# Finding a distribution where skewness and kurtosis do not depend on each other. Does it even make sense?

I am simulating non-normal data to investigate how this affects some diagnostical methods that assume normality. In particular I'm interested in seeing how skewness and kurtosis affects the results.

I've investigated skewness using the skewed normal distribution as well as the gamma distribution, but would like to change kurtosis on top of that. Unfortunately this doesn't work for these two distributions as the skewness and kurtosis depend on the same parameter.

The best I've found so far was the skewed student t-distribution in the package "skewt" in R. https://cran.r-project.org/web/packages/skewt/skewt.pdf This seems to, on the surface, do what I would expect: given a constant skew parameter, the visible skewness does not change (the peak remains in place) when I alter degrees of freedom. It presents its own problems however, because I am yet to be able to compute kurtosis for a given value of gamma, and negative kurtosis is impossible to implement.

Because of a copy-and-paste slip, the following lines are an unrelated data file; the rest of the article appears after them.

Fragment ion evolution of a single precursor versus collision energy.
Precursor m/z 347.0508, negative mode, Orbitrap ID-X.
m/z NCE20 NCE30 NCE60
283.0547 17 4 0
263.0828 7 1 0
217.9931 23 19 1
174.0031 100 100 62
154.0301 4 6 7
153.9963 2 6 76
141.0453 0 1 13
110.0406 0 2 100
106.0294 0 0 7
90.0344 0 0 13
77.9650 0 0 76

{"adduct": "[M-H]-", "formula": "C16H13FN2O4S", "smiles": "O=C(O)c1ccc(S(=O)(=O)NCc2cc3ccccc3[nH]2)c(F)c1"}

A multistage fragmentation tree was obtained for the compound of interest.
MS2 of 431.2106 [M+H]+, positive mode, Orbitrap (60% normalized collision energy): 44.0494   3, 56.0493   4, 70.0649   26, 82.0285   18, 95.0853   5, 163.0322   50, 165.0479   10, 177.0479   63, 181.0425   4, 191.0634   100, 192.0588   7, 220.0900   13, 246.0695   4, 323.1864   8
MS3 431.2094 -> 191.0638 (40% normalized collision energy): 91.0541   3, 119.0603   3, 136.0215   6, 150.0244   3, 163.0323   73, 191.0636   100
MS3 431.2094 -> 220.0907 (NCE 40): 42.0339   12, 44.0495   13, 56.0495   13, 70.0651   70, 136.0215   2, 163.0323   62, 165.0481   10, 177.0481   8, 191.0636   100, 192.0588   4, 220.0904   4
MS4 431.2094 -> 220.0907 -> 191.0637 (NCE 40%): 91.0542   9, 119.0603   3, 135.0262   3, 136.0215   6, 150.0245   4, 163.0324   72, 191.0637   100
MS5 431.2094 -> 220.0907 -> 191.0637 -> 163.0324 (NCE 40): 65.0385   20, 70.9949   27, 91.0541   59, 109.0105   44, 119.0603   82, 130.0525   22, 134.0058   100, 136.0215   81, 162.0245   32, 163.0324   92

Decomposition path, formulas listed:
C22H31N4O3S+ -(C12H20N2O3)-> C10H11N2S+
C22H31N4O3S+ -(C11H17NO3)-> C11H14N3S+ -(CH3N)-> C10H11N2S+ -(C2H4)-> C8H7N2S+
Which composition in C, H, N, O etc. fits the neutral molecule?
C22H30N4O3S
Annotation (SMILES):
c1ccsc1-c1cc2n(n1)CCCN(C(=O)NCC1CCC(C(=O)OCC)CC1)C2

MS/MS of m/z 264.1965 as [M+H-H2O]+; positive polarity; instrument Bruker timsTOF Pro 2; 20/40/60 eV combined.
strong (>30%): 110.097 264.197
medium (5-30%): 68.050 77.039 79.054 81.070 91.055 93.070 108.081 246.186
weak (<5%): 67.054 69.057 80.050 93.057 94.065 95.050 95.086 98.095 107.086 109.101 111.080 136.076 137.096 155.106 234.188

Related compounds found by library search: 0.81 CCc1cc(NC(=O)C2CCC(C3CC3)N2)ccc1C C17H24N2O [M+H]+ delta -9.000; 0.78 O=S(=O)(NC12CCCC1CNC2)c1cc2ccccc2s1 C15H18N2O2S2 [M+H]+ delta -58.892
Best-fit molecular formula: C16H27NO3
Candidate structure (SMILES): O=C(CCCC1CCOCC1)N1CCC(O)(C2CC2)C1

Are there any other distributions I could use? Does what I ask even make sense? Part of me thinks it does not given the definitions of kurtosis and skewness in terms of moments, but it also seems like it should be doable to maintain a given skew while only "lifting" or "sinking" the tails, as it were.

• Abstractly there is a space of distributions. If, within that space, you plot a curve, then along the curve the skewness and kurtosis obviously depend on each other. But if you consider any region of two or more dimensions that doesn't lie along a level set of either skewness or kurtosis, then you have a family of distributions satisfying your requirements. I hope that helps make it clear that your search for a suitable family of distributions must be guided by more than this weak criterion. Focus instead on distributions likely to be appropriate for you application.
– whuber
Commented Dec 17, 2023 at 17:01